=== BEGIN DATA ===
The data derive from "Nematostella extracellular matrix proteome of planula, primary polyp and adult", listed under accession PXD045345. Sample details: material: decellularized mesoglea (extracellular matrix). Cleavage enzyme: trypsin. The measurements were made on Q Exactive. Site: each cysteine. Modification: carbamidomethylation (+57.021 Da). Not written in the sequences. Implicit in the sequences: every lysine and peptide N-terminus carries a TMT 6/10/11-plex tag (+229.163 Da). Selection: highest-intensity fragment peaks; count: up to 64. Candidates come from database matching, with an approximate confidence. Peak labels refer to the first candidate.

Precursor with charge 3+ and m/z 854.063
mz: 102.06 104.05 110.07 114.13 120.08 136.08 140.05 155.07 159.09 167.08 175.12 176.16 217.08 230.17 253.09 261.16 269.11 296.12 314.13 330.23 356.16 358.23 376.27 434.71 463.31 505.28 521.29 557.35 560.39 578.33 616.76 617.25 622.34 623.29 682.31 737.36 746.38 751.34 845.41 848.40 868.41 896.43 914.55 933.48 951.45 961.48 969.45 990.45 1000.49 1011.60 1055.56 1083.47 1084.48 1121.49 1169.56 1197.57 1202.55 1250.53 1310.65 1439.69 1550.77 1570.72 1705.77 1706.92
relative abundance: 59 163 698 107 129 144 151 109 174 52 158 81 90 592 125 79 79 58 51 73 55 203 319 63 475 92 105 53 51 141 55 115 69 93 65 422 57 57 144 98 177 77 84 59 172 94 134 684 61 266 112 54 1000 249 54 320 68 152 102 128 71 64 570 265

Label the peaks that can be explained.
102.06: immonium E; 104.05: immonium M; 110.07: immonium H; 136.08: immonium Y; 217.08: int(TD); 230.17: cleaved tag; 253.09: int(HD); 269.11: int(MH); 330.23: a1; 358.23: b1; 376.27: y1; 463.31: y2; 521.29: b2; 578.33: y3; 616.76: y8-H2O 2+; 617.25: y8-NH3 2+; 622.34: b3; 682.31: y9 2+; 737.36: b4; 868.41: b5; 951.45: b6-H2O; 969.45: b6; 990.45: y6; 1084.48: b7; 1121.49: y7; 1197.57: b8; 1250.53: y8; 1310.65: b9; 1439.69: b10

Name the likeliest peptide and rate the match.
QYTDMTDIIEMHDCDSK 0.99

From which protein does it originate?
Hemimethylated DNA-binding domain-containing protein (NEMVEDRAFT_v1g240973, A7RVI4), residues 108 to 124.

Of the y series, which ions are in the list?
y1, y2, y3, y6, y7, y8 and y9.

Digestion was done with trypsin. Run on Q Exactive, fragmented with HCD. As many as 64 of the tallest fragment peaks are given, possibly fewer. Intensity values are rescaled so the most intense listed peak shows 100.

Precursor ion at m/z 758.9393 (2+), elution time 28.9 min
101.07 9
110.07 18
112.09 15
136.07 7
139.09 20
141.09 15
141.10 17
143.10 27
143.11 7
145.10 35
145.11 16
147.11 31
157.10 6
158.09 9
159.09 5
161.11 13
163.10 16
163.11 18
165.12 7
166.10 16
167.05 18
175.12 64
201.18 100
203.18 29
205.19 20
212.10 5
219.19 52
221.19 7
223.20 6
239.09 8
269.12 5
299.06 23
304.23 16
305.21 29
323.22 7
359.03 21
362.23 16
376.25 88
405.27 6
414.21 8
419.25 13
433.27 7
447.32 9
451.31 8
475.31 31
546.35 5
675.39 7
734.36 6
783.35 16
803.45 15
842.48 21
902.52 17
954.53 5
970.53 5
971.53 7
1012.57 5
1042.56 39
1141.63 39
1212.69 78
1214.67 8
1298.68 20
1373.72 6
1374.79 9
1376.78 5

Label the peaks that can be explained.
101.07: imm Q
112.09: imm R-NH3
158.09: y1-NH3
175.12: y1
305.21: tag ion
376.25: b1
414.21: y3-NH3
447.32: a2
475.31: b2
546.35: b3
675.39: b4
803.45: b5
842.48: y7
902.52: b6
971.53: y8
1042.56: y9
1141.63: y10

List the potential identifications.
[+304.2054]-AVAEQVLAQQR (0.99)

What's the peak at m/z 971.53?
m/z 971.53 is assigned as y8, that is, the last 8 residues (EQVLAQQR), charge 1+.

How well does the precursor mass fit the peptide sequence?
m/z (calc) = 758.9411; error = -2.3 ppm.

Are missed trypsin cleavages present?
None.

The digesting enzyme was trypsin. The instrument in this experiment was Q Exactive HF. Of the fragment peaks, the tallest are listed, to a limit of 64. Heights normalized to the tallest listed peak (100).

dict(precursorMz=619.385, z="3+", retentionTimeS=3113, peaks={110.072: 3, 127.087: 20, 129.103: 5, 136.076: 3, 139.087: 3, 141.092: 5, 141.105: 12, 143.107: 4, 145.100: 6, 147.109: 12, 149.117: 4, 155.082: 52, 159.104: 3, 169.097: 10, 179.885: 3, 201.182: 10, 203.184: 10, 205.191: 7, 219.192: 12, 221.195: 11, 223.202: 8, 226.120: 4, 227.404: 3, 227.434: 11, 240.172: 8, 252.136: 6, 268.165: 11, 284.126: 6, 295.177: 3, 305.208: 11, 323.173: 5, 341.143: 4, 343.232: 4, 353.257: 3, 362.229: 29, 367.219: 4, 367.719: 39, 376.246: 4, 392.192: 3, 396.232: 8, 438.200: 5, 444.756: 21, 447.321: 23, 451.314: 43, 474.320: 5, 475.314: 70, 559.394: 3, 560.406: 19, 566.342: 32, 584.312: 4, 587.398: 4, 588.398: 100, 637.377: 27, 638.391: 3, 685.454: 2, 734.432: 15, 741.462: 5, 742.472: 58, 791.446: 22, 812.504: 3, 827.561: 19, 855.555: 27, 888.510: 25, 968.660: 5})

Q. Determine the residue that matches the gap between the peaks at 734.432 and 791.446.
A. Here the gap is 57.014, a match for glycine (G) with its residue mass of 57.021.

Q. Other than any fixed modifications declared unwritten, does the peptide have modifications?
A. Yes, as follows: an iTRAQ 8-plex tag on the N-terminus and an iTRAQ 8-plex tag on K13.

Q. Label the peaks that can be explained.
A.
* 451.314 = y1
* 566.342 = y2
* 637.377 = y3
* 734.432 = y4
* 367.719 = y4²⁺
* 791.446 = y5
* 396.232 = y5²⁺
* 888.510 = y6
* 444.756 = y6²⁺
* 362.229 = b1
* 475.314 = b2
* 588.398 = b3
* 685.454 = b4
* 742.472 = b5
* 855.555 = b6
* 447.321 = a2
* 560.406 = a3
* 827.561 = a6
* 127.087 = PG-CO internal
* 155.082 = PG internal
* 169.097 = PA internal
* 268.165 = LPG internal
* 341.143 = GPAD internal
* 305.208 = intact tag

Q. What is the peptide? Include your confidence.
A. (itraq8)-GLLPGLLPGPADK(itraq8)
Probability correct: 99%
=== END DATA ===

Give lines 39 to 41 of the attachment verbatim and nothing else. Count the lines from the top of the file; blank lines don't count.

205.19 20
212.10 5
219.19 52